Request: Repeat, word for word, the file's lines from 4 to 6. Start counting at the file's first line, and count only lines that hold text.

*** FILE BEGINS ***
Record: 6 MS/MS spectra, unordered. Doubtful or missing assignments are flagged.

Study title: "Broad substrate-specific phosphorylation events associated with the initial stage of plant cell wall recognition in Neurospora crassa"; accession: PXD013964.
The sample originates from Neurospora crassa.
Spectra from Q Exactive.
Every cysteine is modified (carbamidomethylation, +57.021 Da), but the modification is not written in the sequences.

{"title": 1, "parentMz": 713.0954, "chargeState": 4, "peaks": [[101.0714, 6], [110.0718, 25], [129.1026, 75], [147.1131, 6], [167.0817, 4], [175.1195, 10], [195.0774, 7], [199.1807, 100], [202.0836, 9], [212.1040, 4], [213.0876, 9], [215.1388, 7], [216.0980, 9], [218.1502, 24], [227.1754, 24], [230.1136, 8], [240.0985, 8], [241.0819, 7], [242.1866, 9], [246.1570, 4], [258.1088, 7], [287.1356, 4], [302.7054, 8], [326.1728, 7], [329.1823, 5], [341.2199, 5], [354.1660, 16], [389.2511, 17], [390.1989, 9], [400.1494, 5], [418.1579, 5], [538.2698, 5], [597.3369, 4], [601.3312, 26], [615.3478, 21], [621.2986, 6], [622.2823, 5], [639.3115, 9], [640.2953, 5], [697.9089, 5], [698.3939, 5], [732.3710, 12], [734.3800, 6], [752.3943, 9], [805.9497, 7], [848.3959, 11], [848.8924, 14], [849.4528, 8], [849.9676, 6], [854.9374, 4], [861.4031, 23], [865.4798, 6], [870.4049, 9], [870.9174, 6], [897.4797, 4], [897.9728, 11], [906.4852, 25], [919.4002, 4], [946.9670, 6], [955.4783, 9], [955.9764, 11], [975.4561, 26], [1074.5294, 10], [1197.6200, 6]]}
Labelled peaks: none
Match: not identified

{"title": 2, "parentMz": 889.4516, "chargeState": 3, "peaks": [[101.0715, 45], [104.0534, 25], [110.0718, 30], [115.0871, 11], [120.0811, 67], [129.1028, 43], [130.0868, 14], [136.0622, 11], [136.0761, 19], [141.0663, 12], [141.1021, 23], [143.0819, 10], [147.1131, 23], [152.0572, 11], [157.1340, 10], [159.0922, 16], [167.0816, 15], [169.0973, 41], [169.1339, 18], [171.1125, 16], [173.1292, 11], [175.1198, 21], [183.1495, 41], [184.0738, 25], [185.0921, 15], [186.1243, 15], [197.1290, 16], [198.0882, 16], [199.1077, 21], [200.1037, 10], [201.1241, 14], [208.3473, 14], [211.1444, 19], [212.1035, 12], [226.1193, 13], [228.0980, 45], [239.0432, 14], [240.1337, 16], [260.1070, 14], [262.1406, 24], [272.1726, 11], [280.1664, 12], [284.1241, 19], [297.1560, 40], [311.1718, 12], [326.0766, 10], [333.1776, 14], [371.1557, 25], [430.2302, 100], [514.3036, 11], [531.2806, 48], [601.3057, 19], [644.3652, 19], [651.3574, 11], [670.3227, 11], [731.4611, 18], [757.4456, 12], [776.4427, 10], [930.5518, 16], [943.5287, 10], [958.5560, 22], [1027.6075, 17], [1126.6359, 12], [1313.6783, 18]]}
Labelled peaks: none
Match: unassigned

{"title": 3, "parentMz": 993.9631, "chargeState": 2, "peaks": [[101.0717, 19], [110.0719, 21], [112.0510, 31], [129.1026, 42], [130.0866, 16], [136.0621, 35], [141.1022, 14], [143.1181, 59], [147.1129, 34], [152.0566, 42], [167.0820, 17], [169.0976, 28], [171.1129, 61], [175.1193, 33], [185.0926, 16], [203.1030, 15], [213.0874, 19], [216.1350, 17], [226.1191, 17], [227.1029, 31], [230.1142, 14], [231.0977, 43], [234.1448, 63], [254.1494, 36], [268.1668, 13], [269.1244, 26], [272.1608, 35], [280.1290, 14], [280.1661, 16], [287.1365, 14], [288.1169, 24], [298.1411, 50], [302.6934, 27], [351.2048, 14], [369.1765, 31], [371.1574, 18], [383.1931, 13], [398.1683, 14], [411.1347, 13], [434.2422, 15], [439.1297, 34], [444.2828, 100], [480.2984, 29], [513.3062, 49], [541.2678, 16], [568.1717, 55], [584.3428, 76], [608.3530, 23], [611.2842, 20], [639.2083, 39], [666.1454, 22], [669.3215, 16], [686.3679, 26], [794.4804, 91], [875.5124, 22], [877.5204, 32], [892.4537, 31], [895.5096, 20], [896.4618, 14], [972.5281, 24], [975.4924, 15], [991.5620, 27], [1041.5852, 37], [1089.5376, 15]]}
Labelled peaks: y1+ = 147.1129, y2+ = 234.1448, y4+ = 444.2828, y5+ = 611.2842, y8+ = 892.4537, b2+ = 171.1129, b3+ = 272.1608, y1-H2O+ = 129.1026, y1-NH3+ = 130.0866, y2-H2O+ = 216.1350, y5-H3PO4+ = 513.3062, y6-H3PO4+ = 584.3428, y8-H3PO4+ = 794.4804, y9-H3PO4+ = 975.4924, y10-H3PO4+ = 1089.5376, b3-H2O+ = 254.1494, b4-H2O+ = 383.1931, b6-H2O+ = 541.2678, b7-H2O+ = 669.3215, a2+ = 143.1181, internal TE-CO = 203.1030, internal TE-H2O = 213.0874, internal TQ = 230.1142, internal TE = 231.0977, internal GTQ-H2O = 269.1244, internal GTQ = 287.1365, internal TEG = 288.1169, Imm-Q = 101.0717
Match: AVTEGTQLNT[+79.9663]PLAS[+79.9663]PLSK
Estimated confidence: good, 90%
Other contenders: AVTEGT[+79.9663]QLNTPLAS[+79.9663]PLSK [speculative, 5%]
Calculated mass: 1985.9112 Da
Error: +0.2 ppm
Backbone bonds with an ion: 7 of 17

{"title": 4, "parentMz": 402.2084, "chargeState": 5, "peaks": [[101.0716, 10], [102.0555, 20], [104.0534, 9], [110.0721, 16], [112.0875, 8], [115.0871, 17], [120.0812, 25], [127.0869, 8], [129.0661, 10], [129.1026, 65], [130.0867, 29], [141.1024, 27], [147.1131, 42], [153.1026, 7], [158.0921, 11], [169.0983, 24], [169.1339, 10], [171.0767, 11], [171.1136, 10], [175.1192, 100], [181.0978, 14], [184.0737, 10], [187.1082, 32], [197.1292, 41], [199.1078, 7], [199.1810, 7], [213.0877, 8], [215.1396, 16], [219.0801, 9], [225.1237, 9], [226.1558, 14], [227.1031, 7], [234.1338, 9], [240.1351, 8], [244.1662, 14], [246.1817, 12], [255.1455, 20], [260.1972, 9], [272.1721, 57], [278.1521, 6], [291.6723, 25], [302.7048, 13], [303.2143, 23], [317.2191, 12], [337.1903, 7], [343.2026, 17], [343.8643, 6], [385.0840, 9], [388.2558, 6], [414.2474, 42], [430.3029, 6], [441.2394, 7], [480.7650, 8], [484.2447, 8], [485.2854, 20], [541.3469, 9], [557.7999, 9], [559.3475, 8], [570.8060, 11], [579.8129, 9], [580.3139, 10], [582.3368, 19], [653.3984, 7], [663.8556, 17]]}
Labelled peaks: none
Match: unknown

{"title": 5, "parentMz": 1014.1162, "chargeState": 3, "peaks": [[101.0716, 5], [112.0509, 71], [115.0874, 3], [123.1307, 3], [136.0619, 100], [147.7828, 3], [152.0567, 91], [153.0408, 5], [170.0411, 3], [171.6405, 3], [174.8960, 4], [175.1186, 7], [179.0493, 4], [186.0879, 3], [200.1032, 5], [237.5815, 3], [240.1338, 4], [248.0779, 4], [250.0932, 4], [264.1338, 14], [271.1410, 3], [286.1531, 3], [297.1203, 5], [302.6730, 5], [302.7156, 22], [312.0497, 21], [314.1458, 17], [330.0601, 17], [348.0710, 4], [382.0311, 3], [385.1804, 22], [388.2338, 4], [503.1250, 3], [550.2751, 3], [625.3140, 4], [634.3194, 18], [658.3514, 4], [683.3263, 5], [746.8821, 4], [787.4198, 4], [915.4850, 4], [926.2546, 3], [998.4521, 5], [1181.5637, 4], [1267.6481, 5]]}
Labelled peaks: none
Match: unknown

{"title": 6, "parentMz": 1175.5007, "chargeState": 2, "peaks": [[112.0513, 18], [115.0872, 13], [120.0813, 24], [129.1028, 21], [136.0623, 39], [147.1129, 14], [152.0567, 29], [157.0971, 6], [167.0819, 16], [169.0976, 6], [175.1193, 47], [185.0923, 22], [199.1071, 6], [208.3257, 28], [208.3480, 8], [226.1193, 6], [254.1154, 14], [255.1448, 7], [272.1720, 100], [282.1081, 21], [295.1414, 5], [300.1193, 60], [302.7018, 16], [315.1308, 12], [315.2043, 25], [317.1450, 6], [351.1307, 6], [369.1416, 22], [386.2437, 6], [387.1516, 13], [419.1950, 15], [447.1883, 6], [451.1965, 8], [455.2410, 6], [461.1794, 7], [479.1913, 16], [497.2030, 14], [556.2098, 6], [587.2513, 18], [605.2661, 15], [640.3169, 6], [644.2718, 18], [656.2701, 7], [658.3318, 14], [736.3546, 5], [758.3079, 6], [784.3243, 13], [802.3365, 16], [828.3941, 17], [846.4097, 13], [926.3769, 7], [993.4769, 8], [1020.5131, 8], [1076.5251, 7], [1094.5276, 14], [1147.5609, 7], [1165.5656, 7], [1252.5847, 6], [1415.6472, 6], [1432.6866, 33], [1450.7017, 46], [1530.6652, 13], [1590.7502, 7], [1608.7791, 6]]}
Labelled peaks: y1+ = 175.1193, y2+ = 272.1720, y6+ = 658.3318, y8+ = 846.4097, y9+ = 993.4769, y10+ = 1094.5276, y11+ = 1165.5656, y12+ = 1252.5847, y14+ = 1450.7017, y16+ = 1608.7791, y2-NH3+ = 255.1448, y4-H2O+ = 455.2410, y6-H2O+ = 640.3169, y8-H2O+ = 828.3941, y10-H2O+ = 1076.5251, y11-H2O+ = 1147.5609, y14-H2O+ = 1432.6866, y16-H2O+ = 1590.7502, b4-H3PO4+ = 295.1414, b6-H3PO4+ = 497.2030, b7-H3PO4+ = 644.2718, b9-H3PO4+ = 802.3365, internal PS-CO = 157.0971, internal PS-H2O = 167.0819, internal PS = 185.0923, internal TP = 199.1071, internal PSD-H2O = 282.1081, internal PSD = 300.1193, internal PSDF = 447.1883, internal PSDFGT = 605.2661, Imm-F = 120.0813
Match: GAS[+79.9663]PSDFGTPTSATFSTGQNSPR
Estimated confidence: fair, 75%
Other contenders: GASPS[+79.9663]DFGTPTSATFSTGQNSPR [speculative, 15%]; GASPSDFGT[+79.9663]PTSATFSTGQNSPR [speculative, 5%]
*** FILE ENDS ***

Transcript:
Spectra from Q Exactive.
Every cysteine is modified (carbamidomethylation, +57.021 Da), but the modification is not written in the sequences.

{"title": 1, "parentMz": 713.0954, "chargeState": 4, "peaks": [[101.0714, 6], [110.0718, 25], [129.1026, 75], [147.1131, 6], [167.0817, 4], [175.1195, 10], [195.0774, 7], [199.1807, 100], [202.0836, 9], [212.1040, 4], [213.0876, 9], [215.1388, 7], [216.0980, 9], [218.1502, 24], [227.1754, 24], [230.1136, 8], [240.0985, 8], [241.0819, 7], [242.1866, 9], [246.1570, 4], [258.1088, 7], [287.1356, 4], [302.7054, 8], [326.1728, 7], [329.1823, 5], [341.2199, 5], [354.1660, 16], [389.2511, 17], [390.1989, 9], [400.1494, 5], [418.1579, 5], [538.2698, 5], [597.3369, 4], [601.3312, 26], [615.3478, 21], [621.2986, 6], [622.2823, 5], [639.3115, 9], [640.2953, 5], [697.9089, 5], [698.3939, 5], [732.3710, 12], [734.3800, 6], [752.3943, 9], [805.9497, 7], [848.3959, 11], [848.8924, 14], [849.4528, 8], [849.9676, 6], [854.9374, 4], [861.4031, 23], [865.4798, 6], [870.4049, 9], [870.9174, 6], [897.4797, 4], [897.9728, 11], [906.4852, 25], [919.4002, 4], [946.9670, 6], [955.4783, 9], [955.9764, 11], [975.4561, 26], [1074.5294, 10], [1197.6200, 6]]}